Dennis demonstrates how to structure city, state, zip, and name entries; avoid multiple dates; and keep titles in a single row.
- [Instructor] Here's a worksheet called Structure Data,…is there anything wrong with it?…In a certain sense, no.…The data might all be accurate,…as we look at columns A, B, C, etc.…We've got accurate data here,…but are we using Excel in the best way possible…to avoid errors?…No, we're not, and for a variety of reasons.…Suppose this list, which could grow,…and could be quite large eventually,…suppose we need to sort it by column A.…We can't sort by last with the data in that order.…Now, there are ways to restructure the data.…
And by the way,…in the Excel course on Cleaning Up Your Excel Data,…you'll find lots of techniques for doing that.…But our focus here,…is on how the data has been entered,…and how it should have been entered.…It would be better if those entries in column A,…were last name comma space first name,…or possibly even split the names into separate column.…Column B, another problem, and again,…the larger the list, the bigger the problem.…We cannot sort this list by state,…we cannot sort it by zip code.…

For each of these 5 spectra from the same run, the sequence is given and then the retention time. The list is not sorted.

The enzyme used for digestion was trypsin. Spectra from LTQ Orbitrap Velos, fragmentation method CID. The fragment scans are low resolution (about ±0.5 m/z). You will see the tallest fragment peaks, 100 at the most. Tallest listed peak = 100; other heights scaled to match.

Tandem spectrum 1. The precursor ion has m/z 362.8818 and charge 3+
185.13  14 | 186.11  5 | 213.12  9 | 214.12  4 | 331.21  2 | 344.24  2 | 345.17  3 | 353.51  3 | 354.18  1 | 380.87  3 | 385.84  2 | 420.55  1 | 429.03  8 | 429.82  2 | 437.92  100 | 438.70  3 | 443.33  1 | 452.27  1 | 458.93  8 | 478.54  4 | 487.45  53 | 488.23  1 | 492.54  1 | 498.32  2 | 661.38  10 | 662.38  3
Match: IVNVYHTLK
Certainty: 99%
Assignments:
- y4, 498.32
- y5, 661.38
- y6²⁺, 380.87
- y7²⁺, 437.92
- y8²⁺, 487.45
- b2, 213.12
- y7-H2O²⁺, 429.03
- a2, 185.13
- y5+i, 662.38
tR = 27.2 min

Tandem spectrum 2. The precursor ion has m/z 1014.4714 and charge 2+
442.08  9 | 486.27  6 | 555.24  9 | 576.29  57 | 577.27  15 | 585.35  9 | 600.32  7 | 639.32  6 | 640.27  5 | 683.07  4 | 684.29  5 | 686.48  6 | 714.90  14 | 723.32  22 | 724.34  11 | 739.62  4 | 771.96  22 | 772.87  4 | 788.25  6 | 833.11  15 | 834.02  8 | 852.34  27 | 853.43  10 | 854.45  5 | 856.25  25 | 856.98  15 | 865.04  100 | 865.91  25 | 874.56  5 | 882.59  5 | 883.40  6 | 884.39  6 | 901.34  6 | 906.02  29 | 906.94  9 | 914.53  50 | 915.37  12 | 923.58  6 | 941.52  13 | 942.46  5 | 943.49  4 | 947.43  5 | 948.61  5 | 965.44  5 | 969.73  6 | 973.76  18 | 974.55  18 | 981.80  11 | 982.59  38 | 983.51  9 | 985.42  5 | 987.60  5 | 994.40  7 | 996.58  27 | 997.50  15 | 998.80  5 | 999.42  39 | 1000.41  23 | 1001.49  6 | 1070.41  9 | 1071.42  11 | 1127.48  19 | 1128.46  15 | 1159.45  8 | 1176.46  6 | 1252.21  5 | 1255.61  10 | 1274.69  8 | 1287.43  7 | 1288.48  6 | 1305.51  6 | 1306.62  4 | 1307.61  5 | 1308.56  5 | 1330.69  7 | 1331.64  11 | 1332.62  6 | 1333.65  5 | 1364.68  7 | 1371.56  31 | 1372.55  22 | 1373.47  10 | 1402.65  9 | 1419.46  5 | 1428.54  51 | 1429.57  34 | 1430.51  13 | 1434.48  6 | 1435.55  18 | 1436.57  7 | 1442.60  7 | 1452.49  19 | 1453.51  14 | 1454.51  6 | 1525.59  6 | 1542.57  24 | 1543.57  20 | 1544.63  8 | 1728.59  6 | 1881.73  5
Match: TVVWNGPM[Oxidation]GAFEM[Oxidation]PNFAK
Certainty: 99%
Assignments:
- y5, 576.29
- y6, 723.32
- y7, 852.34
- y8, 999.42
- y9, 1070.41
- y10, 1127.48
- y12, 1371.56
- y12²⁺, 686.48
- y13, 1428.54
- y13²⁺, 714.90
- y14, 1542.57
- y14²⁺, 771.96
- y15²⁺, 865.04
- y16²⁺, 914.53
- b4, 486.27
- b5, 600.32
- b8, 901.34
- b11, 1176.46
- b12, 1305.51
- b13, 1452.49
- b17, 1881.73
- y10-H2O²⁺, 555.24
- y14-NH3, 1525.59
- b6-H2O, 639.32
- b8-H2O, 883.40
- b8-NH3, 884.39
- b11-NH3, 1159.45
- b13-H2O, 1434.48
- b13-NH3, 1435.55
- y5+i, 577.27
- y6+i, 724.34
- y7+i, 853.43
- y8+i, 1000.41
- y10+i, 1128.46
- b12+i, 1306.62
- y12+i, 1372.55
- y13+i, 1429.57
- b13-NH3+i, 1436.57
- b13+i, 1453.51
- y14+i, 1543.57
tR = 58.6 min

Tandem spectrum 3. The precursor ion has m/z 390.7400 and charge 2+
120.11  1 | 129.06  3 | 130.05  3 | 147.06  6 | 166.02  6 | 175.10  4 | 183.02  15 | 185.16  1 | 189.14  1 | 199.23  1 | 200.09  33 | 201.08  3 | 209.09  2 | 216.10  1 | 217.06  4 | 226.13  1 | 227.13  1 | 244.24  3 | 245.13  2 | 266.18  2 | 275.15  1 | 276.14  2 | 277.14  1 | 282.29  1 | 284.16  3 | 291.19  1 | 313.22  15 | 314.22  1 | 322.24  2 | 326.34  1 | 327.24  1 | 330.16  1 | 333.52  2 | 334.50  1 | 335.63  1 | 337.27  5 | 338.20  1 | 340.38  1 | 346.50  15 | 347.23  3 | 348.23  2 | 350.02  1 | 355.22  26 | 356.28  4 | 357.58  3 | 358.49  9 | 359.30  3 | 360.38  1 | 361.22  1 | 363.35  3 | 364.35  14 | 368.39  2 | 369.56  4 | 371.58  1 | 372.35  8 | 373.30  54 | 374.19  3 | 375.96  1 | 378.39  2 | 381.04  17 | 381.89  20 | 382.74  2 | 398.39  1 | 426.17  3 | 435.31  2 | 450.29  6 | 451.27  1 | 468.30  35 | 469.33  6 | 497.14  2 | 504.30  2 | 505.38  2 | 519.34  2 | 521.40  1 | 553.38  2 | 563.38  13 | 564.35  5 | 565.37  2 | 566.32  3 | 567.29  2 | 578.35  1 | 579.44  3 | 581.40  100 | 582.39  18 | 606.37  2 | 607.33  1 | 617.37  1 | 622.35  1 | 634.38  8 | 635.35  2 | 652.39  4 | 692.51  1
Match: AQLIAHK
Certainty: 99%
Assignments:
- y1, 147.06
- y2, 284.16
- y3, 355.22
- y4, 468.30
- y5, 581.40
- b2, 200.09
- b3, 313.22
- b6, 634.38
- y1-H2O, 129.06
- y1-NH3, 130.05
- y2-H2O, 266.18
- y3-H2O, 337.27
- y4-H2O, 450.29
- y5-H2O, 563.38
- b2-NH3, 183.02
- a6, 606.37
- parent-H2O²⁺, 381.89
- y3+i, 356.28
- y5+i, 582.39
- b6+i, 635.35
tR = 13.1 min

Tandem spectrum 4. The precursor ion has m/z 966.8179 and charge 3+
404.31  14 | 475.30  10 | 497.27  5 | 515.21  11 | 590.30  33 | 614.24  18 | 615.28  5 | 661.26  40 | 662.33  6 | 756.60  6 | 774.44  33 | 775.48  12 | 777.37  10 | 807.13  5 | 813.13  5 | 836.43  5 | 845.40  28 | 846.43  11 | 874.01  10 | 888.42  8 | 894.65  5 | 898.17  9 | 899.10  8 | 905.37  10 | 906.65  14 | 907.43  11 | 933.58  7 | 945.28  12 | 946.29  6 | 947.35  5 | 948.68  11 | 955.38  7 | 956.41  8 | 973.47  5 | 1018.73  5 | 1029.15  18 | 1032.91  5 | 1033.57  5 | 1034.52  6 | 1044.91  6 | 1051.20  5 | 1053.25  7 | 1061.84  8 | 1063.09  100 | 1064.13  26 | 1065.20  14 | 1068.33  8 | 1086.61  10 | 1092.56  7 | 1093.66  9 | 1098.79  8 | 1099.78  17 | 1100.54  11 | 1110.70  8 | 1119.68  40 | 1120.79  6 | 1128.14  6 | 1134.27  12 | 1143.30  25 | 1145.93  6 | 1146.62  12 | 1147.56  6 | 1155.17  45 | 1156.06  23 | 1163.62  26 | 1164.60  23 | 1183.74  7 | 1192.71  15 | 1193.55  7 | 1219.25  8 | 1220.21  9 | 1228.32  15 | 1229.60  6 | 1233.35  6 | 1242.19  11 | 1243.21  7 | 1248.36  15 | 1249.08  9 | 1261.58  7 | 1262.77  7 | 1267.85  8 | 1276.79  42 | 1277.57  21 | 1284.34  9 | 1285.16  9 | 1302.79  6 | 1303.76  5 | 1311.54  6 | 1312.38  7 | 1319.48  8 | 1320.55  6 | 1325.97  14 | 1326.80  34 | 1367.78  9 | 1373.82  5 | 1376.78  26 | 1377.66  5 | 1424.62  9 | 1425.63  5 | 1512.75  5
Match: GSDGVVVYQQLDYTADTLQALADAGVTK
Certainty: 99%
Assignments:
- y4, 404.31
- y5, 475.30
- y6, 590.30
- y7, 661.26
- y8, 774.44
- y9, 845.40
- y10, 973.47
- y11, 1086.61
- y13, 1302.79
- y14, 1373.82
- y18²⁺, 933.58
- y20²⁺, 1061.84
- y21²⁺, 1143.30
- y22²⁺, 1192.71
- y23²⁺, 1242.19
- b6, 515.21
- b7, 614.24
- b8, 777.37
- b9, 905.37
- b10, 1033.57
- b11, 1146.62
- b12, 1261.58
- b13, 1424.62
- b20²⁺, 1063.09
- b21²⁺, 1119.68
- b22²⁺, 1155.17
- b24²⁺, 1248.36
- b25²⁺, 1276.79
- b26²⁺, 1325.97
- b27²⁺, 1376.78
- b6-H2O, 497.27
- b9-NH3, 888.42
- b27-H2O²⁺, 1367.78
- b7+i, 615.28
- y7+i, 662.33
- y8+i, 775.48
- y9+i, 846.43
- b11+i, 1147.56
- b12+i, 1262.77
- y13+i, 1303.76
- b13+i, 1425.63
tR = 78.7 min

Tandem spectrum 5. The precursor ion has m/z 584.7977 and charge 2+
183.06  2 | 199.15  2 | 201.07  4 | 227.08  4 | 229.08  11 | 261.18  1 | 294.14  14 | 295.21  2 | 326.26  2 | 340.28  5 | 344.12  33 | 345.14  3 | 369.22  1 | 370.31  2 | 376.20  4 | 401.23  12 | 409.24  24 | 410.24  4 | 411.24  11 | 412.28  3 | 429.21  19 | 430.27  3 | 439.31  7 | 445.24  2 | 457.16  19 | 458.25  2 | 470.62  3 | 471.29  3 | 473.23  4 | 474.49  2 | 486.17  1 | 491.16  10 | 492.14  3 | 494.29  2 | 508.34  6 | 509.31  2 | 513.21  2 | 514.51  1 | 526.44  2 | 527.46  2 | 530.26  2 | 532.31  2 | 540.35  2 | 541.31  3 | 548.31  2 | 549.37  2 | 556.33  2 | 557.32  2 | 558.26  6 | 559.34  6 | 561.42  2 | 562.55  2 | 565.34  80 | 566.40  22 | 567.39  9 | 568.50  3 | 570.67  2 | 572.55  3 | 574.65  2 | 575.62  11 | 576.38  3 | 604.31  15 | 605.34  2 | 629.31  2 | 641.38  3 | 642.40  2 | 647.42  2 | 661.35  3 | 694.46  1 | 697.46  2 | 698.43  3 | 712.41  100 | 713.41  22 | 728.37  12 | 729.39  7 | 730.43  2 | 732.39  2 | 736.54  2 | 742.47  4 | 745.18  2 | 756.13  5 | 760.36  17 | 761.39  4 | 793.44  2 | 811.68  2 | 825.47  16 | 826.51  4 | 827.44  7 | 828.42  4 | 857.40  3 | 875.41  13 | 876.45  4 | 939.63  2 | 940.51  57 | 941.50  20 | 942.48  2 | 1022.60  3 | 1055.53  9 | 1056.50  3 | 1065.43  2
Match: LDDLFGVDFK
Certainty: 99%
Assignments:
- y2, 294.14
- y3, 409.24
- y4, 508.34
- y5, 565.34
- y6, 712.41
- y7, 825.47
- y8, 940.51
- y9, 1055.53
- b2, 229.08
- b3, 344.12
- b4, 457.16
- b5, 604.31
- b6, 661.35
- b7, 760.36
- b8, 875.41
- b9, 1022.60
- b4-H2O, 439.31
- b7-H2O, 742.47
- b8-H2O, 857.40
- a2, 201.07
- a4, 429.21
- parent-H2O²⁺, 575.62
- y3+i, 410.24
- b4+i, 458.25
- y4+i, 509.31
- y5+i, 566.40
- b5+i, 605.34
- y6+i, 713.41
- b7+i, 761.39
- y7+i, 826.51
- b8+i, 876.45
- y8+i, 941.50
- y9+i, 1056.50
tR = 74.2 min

Dennis begins with the basics—how to display data so that errors can be easily spotted. Next, he offers handy tips to ensure data is entered correctly the first time, using the AutoFill feature and using AutoCorrect shortcut codes for frequently used entries. Dennis provides easy ways to validate your data, which is particularly helpful when multiple team members are contributing to the same spreadsheet. This includes restricting the data that can appear in a spreadsheet by setting value limits, pre-populating data with drop-down lists, and other methods. He also shows how to avoid mistakes in formulas, how to hide data that doesn't need to be seen, and how to use workbook protection to prevent errors, and more.
- Streamlining data entry steps
- Using Excel shortcuts and automation features
- Protecting worksheets and workbooks
- Validating data
- Basing entries on formulas
- Detecting errors in formulas
- Using Range Names
- Finding mistakes in large, complex spreadsheets